Technical considerations in Hi-C scaffolding and evaluation of
chromosome-scale genome assemblies
The recent development of ecological studies has been fueled by the
introduction of massive information based on chromosome-scale genome
sequences, even for species for which genetic linkage is not accessible.
This was enabled mainly by the application of Hi-C, a method for
genome-wide chromosome conformation capture that was originally
developed for investigating the long-range interaction of chromatins.
Performing genomic scaffolding using Hi-C data is highly
resource-demanding and employs elaborate laboratory steps for sample
preparation. It starts with building a primary genome sequence assembly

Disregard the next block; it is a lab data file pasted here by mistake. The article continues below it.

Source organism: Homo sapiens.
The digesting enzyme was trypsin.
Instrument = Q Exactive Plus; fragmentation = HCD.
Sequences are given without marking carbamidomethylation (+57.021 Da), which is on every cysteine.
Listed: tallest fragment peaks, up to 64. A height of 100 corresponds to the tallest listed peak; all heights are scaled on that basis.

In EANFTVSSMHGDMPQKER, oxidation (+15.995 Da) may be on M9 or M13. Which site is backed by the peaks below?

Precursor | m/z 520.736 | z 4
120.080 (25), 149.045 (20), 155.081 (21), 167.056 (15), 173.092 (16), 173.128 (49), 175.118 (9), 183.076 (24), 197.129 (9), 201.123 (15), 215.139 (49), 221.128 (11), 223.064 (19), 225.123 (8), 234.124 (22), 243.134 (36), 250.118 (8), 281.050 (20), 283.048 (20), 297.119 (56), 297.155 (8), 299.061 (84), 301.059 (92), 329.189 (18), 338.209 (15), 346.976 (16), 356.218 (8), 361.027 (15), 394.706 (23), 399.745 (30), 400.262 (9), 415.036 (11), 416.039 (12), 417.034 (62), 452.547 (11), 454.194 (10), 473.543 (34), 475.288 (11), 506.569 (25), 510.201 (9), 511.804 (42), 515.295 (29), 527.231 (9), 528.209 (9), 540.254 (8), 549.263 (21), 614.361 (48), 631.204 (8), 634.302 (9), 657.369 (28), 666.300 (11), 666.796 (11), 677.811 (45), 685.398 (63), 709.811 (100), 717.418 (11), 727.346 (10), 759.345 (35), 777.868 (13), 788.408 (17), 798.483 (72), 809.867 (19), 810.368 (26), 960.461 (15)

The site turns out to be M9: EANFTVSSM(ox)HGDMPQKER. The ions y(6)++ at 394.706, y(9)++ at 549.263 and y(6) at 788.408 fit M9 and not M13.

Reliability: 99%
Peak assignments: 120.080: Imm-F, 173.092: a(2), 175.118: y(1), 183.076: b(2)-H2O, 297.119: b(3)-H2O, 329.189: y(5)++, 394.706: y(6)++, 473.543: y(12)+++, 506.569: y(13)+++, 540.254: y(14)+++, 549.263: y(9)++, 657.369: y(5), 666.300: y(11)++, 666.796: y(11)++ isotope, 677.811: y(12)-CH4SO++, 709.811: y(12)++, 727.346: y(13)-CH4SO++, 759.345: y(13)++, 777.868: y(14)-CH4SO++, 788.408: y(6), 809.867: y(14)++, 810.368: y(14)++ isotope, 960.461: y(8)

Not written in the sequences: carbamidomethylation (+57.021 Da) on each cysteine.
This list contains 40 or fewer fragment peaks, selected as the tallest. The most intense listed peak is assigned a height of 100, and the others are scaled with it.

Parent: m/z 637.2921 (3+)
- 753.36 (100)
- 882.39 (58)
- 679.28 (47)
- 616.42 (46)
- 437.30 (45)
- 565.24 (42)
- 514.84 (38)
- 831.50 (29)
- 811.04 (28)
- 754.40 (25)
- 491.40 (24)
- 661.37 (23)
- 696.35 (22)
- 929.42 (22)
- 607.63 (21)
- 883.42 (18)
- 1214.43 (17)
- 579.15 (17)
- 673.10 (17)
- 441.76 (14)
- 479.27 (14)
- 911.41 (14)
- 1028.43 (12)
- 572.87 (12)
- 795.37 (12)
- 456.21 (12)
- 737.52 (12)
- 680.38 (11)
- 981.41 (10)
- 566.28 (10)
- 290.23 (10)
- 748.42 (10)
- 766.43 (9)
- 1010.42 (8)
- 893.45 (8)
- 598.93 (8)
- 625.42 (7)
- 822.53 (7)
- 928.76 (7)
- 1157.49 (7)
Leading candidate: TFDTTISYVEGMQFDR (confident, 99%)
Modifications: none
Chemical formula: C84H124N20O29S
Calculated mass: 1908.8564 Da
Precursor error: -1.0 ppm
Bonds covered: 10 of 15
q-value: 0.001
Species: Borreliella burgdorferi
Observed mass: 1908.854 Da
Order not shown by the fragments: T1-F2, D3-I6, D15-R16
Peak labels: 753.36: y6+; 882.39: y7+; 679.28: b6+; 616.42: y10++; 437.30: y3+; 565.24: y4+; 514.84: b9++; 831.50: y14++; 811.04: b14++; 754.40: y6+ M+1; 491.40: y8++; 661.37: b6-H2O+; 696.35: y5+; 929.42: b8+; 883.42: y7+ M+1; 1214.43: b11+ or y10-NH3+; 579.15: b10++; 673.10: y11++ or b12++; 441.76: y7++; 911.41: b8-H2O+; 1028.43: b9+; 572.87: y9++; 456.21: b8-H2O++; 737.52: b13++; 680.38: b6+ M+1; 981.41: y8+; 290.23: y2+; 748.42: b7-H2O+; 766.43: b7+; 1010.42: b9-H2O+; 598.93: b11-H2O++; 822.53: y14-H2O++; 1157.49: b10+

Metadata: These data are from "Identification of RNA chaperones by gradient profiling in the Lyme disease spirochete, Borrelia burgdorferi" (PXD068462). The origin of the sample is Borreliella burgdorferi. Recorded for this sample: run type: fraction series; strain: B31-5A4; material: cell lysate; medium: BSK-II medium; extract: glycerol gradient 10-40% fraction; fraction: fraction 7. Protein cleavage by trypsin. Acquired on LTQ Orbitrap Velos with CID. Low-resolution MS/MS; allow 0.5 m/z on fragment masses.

as an input, which is followed by computation for genome scaffolding
using Hi-C data, requiring careful validation. This article presents
technical considerations for obtaining optimal Hi-C scaffolding results
and provides a test case of its application to a reptile species, the
Madagascar ground gecko (Paroedura picta). Among the metrics that are
frequently used for evaluating scaffolding results, we investigate the
validity of the completeness assessment of chromosome-scale genome
assemblies using single-copy reference orthologs, and report problems of
the widely used program pipeline BUSCO.